Review: Codename Geronimo

film reviews | movies | features | BRWC Review: Codename Geronimo

Generally speaking, art imitates life (sorry Mr Wilde) and the cinema is no different. The major events of the day are played out before us on the big screen; flickering images of life, death and war helping to deconstruct the stories, splitting up the big messy world into manageable two hour narratives. It is no surprise, then, that the tragic, dramatic events of 11th September 2001 and all of its myriad consequences have been replayed and reflected in various filmic forms: from United 93 to Remember Me; The Hurt Locker to Green Zone.

On 2nd May 2011, almost ten years after the World Trade Centre attacks, it seemed like we finally received a conclusion to this particular story. In a remote Pakistani compound, CIA operatives captured and killed public enemy #1 Osama Bin Laden. The USA breathed a sigh of relief and film-makers around the globe began scripting the cinematic final showdown. In 2012, two films were released which depicted the hunt for Bin Laden: Zero Dark Thirty and Codename: Geronimo.

Zero Dark Thirty, directed by the woman behind The Hurt Locker, Kathryn Bigelow, has gone on to receive wide critical acclaim and nominations from the Writers Guild of America (WGA). Codename: Geronimo, directed by the man behind Blue Crush, John Stockwell, has not.

With such a notorious villain at the plot’s centre, Codename: Geronimo fails in part because it fails to provide an opposing hero. Bin Laden is never fully shown, simply a blurry figure stealing across satellite images; equally, no true protagonist reveals themselves. We follow by turns the escapades of a group of Navy SEALs (headed up by ‘Stunner’ – played by the love interest from Burlesque. Enough said), the CIA operatives calling the shots, and two Pakistani agents, and end up caring about none of them.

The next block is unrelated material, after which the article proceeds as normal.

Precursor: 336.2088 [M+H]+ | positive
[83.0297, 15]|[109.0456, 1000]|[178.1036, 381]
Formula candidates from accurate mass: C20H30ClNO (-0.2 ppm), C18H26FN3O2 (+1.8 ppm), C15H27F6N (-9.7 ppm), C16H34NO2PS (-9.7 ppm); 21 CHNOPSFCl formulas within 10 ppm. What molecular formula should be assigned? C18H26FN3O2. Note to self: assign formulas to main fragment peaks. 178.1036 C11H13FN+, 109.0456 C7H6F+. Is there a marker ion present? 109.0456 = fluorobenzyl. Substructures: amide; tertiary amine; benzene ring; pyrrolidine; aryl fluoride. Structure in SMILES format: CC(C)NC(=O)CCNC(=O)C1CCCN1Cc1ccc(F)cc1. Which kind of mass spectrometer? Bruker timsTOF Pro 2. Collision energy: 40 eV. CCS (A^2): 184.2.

The actors give it their best shot, but they have to contend with a script that is often clumsy and heavy-handed. At one point two members of the SEAL team share memories of 9/11 and their deployment to war, but it feels cringe-worthy rather than meaningful. CIA analyst Vivian (Kathleen Robertson) is struggling to find her place in a male-dominated world: a relevant and widely-accepted narrative which could have been portrayed with subtle expressions and dialogue, as opposed to her accidentally walking into the male bathroom only to be told by her boss “this is the men’s room”. I think I actually groaned.

To give credit where credit is due, Codename: Geronimo has decent production values – I couldn’t find fault with the cinematography, lighting, or sound, and the frequent use of images from satellites, night vision goggles and so on gives an interesting twist. Sadly, this isn’t enough to save the film from the perils of bad writing, and we end up with something that feels more like a made-for-TV docudrama than any kind of cinematic masterpiece.

In short: save your pennies and your time, and watch Zero Dark Thirty instead.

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